Lehnert, Martin

1955 Poetry and prose of the Anglo-Saxons. A text-book. Berlin: Veb Deutscher Verlag der Wissenschaften.

Liuzza, Roy M. (ed.)

1994 The Old English version of the Gospels. Vol. One: Text and introduction. (E.E.T.S.) Oxford: OUP.

Marchand, Hans

1969 The categories and types of Present-Day English word-formation. A synchronic-diachronic approach. (2nd completely revised and enlarged edition.) Munchen: C. H. Beck'sche Verlagsbuchhandlung.

Maxims = Louis J. Rodrigues (ed.)

Nagucka, Ruta

1979 "Syntax and semantics of hatan compounds", Kwartalnik Neofilologiczny 26: 19-28.

1980 "The grammar of OE hatan", Studia Anglica Posnaniensia 11: 27-39.

1997 The language-to-cognition interface. The Old English prepositional phrase and the four-dimensional continuum. Krakow: Ksiegarnia Akademicka.

Plummer, Charles (ed.)

1899 Anglo-Saxon Chronicle. Two of the Saxon Chronicles. (Edited on the basis of an [1980] edition by John Earle.) Oxford: At the Clarendon Press.

Reszkiewicz, Alfred

1971 Synchronic essentials of Old English. West-Saxon. Warszawa: PWN.

Riddles = Frederick Tupper (ed.)

Rodrigues, Louis J. (ed.)

1992 Anglo-Saxon verse charms, maxims and heroic legends. Pinner: Anglo-Saxon Books.

Sinclair, John (ed.)

1998 Collins Cobuild English dictionary. London: HarperCollins.

Skeat, Walter W. (ed.)

1887 The Gospel According to Saint Matthew. In Anglo-Saxon. Northumbrian, and Old Mercian versions, synoptically arranged. Cambridge: At the University Press.

Sweetser, Eve E.

1990 From etymology to pragmatics: Metaphorical and cultural aspects of semantic structure. Cambridge: CUP.

Tupper, Frederick (ed.)

1910 The Riddles of the Exeter Book. Boston: Ginn and Company.

Whitelock, Dorothy (ed.)

1961 The Anglo-Saxon chronicle. (A revised translation.) London: Eyre and Spottiswoode.
COPYRIGHT 2000 Adam Mickiewicz University Press
No portion of this article can be reproduced without the express written permission from the copyright holder.
Copyright 2000, Gale Group. All rights reserved. Gale Group is a Thomson Corporation Company.

Article Details
Printer friendly Cite/link Email Feedback
Author:Nagucka, Ruta
Publication:Studia Anglica Posnaniensia: international review of English Studies
Date:Jan 1, 2000
Words:5167
Previous Article:Studies on Old and Middle English language in Poland (1900-2000). (Linguistics).
Next Article:Rolle's Ego dormio in manuscript Trinity College Dublin 155 (1). (Linguistics).


Related Articles
On the acquisition of verb argument structure(1).
Gender features in English(*).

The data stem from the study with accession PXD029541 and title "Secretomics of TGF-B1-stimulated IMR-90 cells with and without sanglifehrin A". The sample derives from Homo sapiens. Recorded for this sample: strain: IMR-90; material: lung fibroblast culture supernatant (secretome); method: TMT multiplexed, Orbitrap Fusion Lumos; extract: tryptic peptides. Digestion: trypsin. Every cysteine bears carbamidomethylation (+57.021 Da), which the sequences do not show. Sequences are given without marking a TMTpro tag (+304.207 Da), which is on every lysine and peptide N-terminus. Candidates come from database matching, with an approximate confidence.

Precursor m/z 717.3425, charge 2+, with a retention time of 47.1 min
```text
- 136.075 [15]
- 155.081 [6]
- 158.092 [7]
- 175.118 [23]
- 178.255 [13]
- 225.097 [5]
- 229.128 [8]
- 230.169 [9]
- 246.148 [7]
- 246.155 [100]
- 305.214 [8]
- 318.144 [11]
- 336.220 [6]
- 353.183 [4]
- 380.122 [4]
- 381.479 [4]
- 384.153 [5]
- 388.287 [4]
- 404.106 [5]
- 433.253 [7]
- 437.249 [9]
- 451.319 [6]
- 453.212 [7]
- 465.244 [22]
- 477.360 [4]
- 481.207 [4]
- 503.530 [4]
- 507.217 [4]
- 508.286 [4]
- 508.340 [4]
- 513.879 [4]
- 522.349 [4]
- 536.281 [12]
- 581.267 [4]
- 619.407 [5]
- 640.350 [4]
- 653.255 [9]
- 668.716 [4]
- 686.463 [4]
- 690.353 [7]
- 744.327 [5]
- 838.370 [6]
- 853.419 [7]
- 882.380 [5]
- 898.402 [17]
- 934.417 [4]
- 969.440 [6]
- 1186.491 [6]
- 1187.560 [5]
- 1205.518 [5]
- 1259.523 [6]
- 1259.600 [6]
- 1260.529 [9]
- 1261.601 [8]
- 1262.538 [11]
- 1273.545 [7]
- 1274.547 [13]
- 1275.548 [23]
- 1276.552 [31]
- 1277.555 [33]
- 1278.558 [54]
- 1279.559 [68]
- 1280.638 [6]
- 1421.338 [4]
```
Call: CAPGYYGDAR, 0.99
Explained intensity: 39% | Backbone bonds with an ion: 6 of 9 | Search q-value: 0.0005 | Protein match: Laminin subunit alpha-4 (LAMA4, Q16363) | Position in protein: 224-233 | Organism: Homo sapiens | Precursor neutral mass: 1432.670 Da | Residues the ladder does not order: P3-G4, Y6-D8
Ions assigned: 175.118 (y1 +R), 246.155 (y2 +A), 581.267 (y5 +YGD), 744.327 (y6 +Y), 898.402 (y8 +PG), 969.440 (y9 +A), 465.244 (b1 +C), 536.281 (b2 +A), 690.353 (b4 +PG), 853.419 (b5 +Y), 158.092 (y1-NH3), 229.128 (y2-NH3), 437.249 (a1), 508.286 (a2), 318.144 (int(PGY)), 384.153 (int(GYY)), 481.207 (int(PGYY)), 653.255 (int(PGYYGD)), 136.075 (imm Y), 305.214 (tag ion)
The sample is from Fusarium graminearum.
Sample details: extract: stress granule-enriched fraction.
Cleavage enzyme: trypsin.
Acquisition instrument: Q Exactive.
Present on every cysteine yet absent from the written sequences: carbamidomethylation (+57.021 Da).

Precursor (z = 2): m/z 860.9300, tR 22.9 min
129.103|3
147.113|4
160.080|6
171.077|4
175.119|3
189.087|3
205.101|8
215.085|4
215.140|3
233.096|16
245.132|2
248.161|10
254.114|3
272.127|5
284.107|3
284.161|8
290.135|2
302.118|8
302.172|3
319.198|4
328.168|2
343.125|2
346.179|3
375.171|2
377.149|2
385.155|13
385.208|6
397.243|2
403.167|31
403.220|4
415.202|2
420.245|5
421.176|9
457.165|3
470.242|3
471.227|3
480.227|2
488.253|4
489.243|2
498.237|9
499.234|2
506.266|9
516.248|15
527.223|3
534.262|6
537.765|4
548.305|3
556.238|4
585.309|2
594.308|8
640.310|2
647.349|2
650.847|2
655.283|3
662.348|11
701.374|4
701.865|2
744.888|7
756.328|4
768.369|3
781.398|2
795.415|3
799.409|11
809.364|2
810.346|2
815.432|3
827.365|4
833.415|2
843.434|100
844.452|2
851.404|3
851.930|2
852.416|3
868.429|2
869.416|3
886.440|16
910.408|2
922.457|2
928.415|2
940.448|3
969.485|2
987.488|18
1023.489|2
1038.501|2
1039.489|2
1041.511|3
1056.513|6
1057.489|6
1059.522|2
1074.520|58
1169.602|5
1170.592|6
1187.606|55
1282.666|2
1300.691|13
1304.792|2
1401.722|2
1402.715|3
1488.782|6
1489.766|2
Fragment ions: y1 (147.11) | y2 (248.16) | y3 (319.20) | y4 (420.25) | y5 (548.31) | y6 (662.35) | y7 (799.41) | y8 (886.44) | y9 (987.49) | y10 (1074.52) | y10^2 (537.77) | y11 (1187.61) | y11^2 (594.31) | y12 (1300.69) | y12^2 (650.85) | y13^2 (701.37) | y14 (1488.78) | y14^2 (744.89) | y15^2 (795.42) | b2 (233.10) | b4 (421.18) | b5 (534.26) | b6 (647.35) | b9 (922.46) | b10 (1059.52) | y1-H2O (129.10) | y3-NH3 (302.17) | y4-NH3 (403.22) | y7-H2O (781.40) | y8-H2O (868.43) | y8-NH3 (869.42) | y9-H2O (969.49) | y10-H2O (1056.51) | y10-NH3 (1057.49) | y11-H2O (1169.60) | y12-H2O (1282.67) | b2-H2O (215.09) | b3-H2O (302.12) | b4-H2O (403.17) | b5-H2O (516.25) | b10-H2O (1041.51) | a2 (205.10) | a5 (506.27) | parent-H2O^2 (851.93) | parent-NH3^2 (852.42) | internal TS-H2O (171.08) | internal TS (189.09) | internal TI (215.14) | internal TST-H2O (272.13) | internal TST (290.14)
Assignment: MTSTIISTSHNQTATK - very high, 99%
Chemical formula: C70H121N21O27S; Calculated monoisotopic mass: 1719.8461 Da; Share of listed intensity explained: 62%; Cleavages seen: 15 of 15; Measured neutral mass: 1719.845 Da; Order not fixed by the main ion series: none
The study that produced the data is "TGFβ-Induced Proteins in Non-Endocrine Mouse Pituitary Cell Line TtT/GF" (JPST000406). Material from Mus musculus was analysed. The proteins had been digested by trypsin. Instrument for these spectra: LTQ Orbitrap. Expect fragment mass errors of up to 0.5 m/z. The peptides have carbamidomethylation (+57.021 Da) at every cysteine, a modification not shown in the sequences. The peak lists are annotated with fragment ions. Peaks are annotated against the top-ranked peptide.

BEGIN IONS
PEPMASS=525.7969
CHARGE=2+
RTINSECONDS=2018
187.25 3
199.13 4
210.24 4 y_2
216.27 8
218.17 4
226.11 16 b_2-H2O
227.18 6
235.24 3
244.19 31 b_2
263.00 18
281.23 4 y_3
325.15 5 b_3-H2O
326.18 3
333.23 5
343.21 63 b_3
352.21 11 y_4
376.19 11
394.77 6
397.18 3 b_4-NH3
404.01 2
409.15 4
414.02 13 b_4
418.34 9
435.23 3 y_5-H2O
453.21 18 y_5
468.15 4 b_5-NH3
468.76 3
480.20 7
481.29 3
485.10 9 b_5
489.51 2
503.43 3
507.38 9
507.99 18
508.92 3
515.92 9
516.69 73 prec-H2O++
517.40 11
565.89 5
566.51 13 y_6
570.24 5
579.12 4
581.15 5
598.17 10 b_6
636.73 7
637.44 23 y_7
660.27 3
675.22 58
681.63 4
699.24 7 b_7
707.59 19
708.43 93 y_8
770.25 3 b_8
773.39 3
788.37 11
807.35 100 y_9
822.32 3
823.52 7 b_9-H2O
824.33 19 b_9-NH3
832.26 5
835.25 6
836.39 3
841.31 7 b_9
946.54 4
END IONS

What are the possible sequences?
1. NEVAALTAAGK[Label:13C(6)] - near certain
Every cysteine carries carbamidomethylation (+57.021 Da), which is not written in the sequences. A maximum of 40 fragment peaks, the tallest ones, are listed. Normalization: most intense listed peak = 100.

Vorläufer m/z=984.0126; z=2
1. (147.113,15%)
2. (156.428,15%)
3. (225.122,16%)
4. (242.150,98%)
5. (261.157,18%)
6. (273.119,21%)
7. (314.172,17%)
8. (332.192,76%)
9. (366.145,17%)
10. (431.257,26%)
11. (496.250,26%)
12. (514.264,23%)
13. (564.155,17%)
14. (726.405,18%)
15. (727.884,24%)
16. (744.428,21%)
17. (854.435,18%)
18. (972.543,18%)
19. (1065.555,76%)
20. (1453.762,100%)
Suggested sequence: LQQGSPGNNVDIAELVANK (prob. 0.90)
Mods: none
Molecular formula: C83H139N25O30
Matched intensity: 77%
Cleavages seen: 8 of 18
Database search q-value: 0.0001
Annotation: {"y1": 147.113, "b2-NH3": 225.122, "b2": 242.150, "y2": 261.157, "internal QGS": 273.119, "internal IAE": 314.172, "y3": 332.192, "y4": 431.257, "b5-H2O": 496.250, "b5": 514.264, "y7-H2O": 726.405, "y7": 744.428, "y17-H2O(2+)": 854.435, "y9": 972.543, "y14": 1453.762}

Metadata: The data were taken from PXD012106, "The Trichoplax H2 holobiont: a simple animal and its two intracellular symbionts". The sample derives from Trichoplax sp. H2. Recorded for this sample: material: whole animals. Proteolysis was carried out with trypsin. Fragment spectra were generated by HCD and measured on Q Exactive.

A constructional approach to clefts(*).
Fifty Years Ago in Etc. (Retrospect).
Preliminaries to a history of sentential subjects in English.
English resultant, affected and eventive objects in Polish grammar.
Love and Anger: the grammatical structure of conceptual metaphors.
Grammaticalization in early English. (Linguistics).
Language in time: a lesson functionalists may learn from Margaret Schlauch.
On partonomy and taxonomy.
UG and external systems; language, brain, and computation.
Input processing revisited.
Modularity in language; construction and categorial mismatch in syntax and semantics.
Multiple voices; an introduction to bilingualism.
Metonymy goes cognitive-linguistic.
A Student Grammar of Modern Standard Arabic.
When I Was Small: I Wan Kwikws, a Grammatical Analysis of St'at'imc Oral Narratives.
Theories of case.
Cognitive Linguistics: An Introduction.
Exploring language structure; a student's guide.
Symbolic flexibility and argument structure variation *.
Introduction.
Verb derivation in modern Greek; alternation classes, conceptual structures, semantic fields.
On giving, receiving, affecting and benefitting in Jalonke *.
French applied linguistics.
Experiential constructions in Yucatec Maya; a typologically based analysis of a functional domain in a Mayan language.
Suffixal rivalry in adjective formation; a cognitive-corpus analysis.
The semantic dissolution of the structure in ME shulen on its path to epistemicity.
Coreference, modality, and focus; studies on the syntax-semantics interface.
Phoronyms; classifiers, class nouns, and the pseudopartitive construction.
Frequency effects in language acquisition; defining the limits of frequency as an explanatory concept.
Introduction.
Layering in structural-functional grammars.
Functional discourse grammar--multifunctional problems and constructional solutions.
Betty J. Birner and Gregory Ward, eds. 2006. Drawing the Boundaries of Meaning: Neo-Gricean Studies in Pragmatics and Semantics in Honor of Laurence...
Corpora; pragmatics and discourse; proceedings.

Terms of use | Copyright © 2017 Farlex, Inc. | Feedback | For webmasters